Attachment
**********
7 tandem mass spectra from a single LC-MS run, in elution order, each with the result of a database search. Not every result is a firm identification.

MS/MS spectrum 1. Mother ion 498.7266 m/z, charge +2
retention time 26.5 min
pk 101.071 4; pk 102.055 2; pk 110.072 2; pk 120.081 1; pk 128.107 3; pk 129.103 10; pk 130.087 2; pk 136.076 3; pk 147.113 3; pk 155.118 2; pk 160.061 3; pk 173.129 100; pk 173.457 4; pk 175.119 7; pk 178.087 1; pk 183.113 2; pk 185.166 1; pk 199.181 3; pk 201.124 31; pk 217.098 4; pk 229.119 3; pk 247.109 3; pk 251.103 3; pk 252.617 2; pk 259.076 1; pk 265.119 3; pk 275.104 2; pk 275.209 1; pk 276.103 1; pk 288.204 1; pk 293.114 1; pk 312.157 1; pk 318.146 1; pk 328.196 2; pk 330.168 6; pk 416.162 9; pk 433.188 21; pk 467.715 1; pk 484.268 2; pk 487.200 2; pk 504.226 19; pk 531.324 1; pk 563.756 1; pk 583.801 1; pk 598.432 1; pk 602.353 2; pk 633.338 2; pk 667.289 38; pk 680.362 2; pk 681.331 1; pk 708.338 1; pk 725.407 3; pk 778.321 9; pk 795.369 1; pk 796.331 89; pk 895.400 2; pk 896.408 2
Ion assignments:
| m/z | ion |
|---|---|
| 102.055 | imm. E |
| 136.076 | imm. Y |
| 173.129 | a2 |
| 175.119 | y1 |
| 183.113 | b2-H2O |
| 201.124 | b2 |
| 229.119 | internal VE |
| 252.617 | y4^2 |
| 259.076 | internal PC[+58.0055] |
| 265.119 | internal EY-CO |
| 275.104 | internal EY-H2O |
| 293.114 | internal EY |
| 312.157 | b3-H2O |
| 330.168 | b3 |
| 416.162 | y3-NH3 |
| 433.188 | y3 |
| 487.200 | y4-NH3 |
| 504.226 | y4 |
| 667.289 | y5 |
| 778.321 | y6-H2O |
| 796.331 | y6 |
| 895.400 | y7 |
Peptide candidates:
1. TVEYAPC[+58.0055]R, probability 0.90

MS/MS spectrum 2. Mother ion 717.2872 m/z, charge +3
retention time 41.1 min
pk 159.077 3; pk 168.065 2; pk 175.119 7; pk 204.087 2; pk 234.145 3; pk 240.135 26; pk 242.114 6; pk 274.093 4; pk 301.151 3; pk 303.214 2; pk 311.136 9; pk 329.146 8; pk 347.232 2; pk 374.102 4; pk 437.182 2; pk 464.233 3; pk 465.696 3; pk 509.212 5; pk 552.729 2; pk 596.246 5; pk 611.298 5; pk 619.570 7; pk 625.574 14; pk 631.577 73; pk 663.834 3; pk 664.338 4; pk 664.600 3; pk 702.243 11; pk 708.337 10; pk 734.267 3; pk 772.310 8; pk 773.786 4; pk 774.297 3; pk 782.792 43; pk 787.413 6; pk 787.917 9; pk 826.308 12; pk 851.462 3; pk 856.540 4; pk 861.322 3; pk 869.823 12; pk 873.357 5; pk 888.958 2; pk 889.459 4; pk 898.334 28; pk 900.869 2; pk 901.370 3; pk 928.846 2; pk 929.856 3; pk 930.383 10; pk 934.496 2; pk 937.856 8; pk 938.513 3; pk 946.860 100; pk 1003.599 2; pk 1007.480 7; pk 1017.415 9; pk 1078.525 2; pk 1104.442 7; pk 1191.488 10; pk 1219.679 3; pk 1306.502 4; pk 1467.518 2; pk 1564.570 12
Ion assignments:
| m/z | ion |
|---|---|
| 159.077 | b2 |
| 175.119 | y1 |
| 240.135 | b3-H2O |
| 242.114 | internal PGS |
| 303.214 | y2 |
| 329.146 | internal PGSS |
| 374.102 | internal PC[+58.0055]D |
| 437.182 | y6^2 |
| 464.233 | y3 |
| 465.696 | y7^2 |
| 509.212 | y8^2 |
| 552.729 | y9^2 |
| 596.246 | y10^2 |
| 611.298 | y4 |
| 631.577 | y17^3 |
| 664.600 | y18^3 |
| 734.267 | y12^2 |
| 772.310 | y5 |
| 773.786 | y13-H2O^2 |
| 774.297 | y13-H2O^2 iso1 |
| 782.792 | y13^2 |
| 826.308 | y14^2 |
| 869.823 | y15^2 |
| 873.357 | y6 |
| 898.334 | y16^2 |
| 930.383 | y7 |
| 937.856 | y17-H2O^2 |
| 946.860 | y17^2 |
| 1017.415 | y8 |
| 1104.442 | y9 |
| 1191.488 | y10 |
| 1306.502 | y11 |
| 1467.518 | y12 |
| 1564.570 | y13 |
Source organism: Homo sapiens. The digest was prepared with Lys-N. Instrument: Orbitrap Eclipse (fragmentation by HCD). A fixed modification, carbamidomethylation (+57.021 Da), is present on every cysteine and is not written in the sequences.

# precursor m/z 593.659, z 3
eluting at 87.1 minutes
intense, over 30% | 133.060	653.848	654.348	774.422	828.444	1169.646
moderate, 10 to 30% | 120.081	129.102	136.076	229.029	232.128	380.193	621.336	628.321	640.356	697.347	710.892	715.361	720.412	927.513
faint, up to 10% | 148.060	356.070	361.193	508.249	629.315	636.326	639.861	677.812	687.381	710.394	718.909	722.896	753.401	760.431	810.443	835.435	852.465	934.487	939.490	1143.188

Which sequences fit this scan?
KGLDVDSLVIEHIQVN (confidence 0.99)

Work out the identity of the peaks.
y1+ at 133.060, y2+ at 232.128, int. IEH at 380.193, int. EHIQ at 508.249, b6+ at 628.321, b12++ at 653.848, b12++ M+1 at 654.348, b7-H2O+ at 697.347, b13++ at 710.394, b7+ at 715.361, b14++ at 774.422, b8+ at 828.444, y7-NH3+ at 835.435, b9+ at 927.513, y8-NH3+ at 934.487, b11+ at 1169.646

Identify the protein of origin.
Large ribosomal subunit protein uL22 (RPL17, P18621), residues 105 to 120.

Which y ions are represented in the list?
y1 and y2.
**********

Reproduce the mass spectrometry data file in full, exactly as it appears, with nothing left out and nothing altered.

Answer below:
7 tandem mass spectra from a single LC-MS run, in elution order, each with the result of a database search. Not every result is a firm identification.

MS/MS spectrum 1. Mother ion 498.7266 m/z, charge +2
retention time 26.5 min
pk 101.071 4; pk 102.055 2; pk 110.072 2; pk 120.081 1; pk 128.107 3; pk 129.103 10; pk 130.087 2; pk 136.076 3; pk 147.113 3; pk 155.118 2; pk 160.061 3; pk 173.129 100; pk 173.457 4; pk 175.119 7; pk 178.087 1; pk 183.113 2; pk 185.166 1; pk 199.181 3; pk 201.124 31; pk 217.098 4; pk 229.119 3; pk 247.109 3; pk 251.103 3; pk 252.617 2; pk 259.076 1; pk 265.119 3; pk 275.104 2; pk 275.209 1; pk 276.103 1; pk 288.204 1; pk 293.114 1; pk 312.157 1; pk 318.146 1; pk 328.196 2; pk 330.168 6; pk 416.162 9; pk 433.188 21; pk 467.715 1; pk 484.268 2; pk 487.200 2; pk 504.226 19; pk 531.324 1; pk 563.756 1; pk 583.801 1; pk 598.432 1; pk 602.353 2; pk 633.338 2; pk 667.289 38; pk 680.362 2; pk 681.331 1; pk 708.338 1; pk 725.407 3; pk 778.321 9; pk 795.369 1; pk 796.331 89; pk 895.400 2; pk 896.408 2
Ion assignments:
| m/z | ion |
|---|---|
| 102.055 | imm. E |
| 136.076 | imm. Y |
| 173.129 | a2 |
| 175.119 | y1 |
| 183.113 | b2-H2O |
| 201.124 | b2 |
| 229.119 | internal VE |
| 252.617 | y4^2 |
| 259.076 | internal PC[+58.0055] |
| 265.119 | internal EY-CO |
| 275.104 | internal EY-H2O |
| 293.114 | internal EY |
| 312.157 | b3-H2O |
| 330.168 | b3 |
| 416.162 | y3-NH3 |
| 433.188 | y3 |
| 487.200 | y4-NH3 |
| 504.226 | y4 |
| 667.289 | y5 |
| 778.321 | y6-H2O |
| 796.331 | y6 |
| 895.400 | y7 |
Peptide candidates:
1. TVEYAPC[+58.0055]R, probability 0.90

MS/MS spectrum 2. Mother ion 717.2872 m/z, charge +3
retention time 41.1 min
pk 159.077 3; pk 168.065 2; pk 175.119 7; pk 204.087 2; pk 234.145 3; pk 240.135 26; pk 242.114 6; pk 274.093 4; pk 301.151 3; pk 303.214 2; pk 311.136 9; pk 329.146 8; pk 347.232 2; pk 374.102 4; pk 437.182 2; pk 464.233 3; pk 465.696 3; pk 509.212 5; pk 552.729 2; pk 596.246 5; pk 611.298 5; pk 619.570 7; pk 625.574 14; pk 631.577 73; pk 663.834 3; pk 664.338 4; pk 664.600 3; pk 702.243 11; pk 708.337 10; pk 734.267 3; pk 772.310 8; pk 773.786 4; pk 774.297 3; pk 782.792 43; pk 787.413 6; pk 787.917 9; pk 826.308 12; pk 851.462 3; pk 856.540 4; pk 861.322 3; pk 869.823 12; pk 873.357 5; pk 888.958 2; pk 889.459 4; pk 898.334 28; pk 900.869 2; pk 901.370 3; pk 928.846 2; pk 929.856 3; pk 930.383 10; pk 934.496 2; pk 937.856 8; pk 938.513 3; pk 946.860 100; pk 1003.599 2; pk 1007.480 7; pk 1017.415 9; pk 1078.525 2; pk 1104.442 7; pk 1191.488 10; pk 1219.679 3; pk 1306.502 4; pk 1467.518 2; pk 1564.570 12
Ion assignments:
| m/z | ion |
|---|---|
| 159.077 | b2 |
| 175.119 | y1 |
| 240.135 | b3-H2O |
| 242.114 | internal PGS |
| 303.214 | y2 |
| 329.146 | internal PGSS |
| 374.102 | internal PC[+58.0055]D |
| 437.182 | y6^2 |
| 464.233 | y3 |
| 465.696 | y7^2 |
| 509.212 | y8^2 |
| 552.729 | y9^2 |
| 596.246 | y10^2 |
| 611.298 | y4 |
| 631.577 | y17^3 |
| 664.600 | y18^3 |
| 734.267 | y12^2 |
| 772.310 | y5 |
| 773.786 | y13-H2O^2 |
| 774.297 | y13-H2O^2 iso1 |
| 782.792 | y13^2 |
| 826.308 | y14^2 |
| 869.823 | y15^2 |
| 873.357 | y6 |
| 898.334 | y16^2 |
| 930.383 | y7 |
| 937.856 | y17-H2O^2 |
| 946.860 | y17^2 |
| 1017.415 | y8 |
| 1104.442 | y9 |
| 1191.488 | y10 |
| 1306.502 | y11 |
| 1467.518 | y12 |
| 1564.570 | y13 |
Source organism: Homo sapiens. The digest was prepared with Lys-N. Instrument: Orbitrap Eclipse (fragmentation by HCD). A fixed modification, carbamidomethylation (+57.021 Da), is present on every cysteine and is not written in the sequences.

# precursor m/z 593.659, z 3
eluting at 87.1 minutes
intense, over 30% | 133.060	653.848	654.348	774.422	828.444	1169.646
moderate, 10 to 30% | 120.081	129.102	136.076	229.029	232.128	380.193	621.336	628.321	640.356	697.347	710.892	715.361	720.412	927.513
faint, up to 10% | 148.060	356.070	361.193	508.249	629.315	636.326	639.861	677.812	687.381	710.394	718.909	722.896	753.401	760.431	810.443	835.435	852.465	934.487	939.490	1143.188

Which sequences fit this scan?
KGLDVDSLVIEHIQVN (confidence 0.99)

Work out the identity of the peaks.
y1+ at 133.060, y2+ at 232.128, int. IEH at 380.193, int. EHIQ at 508.249, b6+ at 628.321, b12++ at 653.848, b12++ M+1 at 654.348, b7-H2O+ at 697.347, b13++ at 710.394, b7+ at 715.361, b14++ at 774.422, b8+ at 828.444, y7-NH3+ at 835.435, b9+ at 927.513, y8-NH3+ at 934.487, b11+ at 1169.646

Identify the protein of origin.
Large ribosomal subunit protein uL22 (RPL17, P18621), residues 105 to 120.

Which y ions are represented in the list?
y1 and y2.